Fishing Weekend on the Green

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The Green River

Spring in Northwest Colorado has been cool and wet this year. Not that any of us will complain after last year’s fires, but still, where is summer?! We are limited where to camp at this point; too much snow in the high country. We don’t normally go to the same places week after week, but adjustments need to be made if we want to camp right now.

We headed to the Green River, again, this past weekend. Our timing was actually pretty good, since the release from Flaming Gorge will be increasing this Monday. Reports say it will go up to 6,000 cfs. Rafters will be happy.

BT looking for the big Brown Trout

Saturday we headed to the river stretch just below the dam (Flaming Gorge, UT). A little busy, but you could still find a spot on the river where you didn’t have anyone close by. Fish were biting, and water was pretty clear. While Bill fished with another friend that joined us for the weekend, I ventured along the river on the hiking trail that goes from the dam to Little Hole; about 7 miles. Beautiful, easy trail along the river.

Wild Flowers along the river trail

Fish were caught, and released! Everyone was happy. We left our campground early afternoon on Sunday to 80 degrees, it was 57 by the time we got home. Glad we had a couple of nice summer days in Utah.

Camp ~ Lily Pad

Fly Highway, Idaho: We meet again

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Between Idaho Falls, ID and West Yellowstone, MT one finds Highway 20 on the eastern part of Idaho (north/south). This 108-mile stretch is part of a 500-mile route also known as the “Fly Highway”. As you drive along, you pass through some farming communities, several small towns, but the main attraction is the Henry’s Fork River. South of Henry’s Lake, this amazing river snakes through beautiful canyons, Island and Harriman State Parks, down the Mesa Falls, and it continues south a bit further until it joins the Snake River just south of Thornton, ID. The Henry’s Fork is premier trout fishing river in these parts; a well deserved title.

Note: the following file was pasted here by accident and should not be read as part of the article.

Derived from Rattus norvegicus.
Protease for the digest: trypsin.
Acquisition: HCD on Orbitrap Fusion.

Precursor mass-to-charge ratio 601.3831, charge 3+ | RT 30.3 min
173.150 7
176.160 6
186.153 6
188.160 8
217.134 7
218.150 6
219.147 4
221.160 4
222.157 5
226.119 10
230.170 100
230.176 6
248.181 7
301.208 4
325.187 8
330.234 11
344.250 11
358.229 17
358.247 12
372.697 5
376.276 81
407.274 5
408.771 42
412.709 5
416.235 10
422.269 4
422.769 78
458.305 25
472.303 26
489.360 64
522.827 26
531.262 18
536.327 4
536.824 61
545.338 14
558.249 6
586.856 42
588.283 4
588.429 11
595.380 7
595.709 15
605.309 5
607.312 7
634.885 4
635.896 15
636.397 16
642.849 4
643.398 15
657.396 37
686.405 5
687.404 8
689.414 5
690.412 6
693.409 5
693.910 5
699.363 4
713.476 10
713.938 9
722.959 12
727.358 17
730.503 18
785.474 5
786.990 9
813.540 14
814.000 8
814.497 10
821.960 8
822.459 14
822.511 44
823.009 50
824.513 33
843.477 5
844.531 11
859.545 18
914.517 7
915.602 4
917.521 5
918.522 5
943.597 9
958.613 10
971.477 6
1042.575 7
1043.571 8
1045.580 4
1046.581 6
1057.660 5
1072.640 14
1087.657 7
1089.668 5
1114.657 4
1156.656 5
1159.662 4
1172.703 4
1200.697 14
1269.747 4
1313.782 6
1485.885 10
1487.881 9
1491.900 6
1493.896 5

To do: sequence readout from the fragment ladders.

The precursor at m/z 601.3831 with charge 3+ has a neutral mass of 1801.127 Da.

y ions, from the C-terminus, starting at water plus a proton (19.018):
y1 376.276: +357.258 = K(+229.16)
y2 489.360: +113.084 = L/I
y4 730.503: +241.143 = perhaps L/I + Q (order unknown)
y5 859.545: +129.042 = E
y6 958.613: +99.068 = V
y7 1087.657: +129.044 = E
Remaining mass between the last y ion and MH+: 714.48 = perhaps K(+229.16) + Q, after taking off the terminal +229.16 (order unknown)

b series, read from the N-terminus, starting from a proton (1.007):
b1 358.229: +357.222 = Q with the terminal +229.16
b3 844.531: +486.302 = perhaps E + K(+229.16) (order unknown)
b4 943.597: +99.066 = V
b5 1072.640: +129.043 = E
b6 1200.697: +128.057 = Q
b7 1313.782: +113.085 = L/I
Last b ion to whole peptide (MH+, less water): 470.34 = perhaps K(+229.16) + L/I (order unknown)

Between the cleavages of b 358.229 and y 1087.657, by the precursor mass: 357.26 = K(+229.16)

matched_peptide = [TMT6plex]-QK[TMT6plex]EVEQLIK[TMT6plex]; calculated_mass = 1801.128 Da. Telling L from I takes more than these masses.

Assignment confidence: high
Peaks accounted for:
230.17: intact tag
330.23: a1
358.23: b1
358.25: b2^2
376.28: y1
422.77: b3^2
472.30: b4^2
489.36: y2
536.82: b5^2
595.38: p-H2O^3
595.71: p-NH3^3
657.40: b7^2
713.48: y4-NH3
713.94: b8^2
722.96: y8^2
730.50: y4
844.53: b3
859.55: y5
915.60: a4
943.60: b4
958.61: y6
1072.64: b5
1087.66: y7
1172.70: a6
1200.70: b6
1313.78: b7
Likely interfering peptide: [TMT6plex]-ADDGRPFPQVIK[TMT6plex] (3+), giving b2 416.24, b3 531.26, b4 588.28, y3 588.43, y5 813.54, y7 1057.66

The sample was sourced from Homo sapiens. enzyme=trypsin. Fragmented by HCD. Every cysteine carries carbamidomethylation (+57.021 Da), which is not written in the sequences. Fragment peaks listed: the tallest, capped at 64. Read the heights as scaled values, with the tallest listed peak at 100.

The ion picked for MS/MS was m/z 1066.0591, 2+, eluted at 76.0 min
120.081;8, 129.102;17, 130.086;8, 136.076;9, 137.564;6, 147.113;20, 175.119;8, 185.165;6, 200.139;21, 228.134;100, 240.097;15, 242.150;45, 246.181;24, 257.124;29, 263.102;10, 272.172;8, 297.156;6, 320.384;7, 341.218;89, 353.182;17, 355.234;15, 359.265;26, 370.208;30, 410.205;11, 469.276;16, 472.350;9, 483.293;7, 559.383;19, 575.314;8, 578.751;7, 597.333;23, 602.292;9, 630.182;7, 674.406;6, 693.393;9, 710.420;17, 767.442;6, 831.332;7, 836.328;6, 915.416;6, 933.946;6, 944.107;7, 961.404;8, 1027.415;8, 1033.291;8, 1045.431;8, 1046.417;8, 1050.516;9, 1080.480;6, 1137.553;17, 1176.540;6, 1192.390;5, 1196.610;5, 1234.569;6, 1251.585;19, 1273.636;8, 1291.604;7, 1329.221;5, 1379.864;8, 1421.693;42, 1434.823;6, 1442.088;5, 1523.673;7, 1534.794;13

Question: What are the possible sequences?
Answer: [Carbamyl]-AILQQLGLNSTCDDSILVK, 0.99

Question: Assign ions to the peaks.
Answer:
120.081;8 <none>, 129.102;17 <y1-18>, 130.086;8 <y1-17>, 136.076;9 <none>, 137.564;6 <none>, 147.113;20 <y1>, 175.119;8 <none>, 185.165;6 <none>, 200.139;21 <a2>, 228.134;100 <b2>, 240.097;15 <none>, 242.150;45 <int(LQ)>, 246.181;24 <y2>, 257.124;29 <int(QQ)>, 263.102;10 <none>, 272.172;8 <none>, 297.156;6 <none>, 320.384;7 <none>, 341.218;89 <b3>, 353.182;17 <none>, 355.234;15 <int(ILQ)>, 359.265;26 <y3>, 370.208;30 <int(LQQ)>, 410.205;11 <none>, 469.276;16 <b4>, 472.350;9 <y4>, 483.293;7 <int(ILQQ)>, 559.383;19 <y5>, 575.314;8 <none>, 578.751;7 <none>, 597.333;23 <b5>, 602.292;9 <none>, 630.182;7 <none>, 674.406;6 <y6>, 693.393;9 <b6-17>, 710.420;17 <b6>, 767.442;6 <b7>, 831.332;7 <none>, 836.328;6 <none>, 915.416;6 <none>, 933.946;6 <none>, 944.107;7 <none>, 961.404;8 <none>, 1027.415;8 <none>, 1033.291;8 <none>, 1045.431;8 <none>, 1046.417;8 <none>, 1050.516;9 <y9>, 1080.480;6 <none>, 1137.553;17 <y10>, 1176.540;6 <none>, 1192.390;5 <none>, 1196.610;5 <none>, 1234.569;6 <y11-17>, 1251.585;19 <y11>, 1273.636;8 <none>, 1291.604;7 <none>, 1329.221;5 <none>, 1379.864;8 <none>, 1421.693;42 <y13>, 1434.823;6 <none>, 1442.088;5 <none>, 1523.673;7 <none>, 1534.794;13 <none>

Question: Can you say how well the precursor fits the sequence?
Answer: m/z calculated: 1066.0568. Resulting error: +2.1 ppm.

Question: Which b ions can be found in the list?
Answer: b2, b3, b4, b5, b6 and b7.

We waited until the little angels went back to school to make our trip. Very glad we did. After the Labor Day weekend, things were nice and quiet and we were able to enjoy the area without having to “fight the crowds”.

Fishing the Henry’s Fork is not easy. Those with patience are eventually rewarded.

A variety of accommodations are available along the route. Several inns, lodges and cabins are available along the highway for those not wanting to camp. As far as camping, many options available too; primitive camping, State Parks, RV parks, and forest service campgrounds. Some of the campgrounds have river or lake access.

Our first few days were spent on the Henry’s Lake. The State Park has full facilities, hookups, bathrooms and showers. Very clean and friendly staff. If you are looking for shade, you will need to bring it with you. Very little to no trees at the campground. The lake was wonderful to kayak and fish. We did need to be done by 11am at which time the wind picked up to tropical storm strengthen. Most days it died down in the evening after the sunset, but not always. After a few days of this, we opted for a primitive camp area with a bit more protection from the wind; Riverside was a great option for us. A quiet campground along the highway with great camp spots and access to the river. It was also centrally located along Hwy 20 for our many day trips.

Mid week, after a day of fishing, our traveling partners treated us to a fabulous lunch at Trout Hunters. Not only does the Bar & Grill have a great terrace overlooking the Henry’s Fork, but the food was fabulous. The standalone building also houses the fly-fishing store and guide services. Great friendly staff all around. Worth the stop.

Another trip comes to an end. Great times were had by all. The gentlemen will have fish stories to tell, at least for a year or so. And, no, a case of red wine was not too much for a 9-day camp trip. Cheers!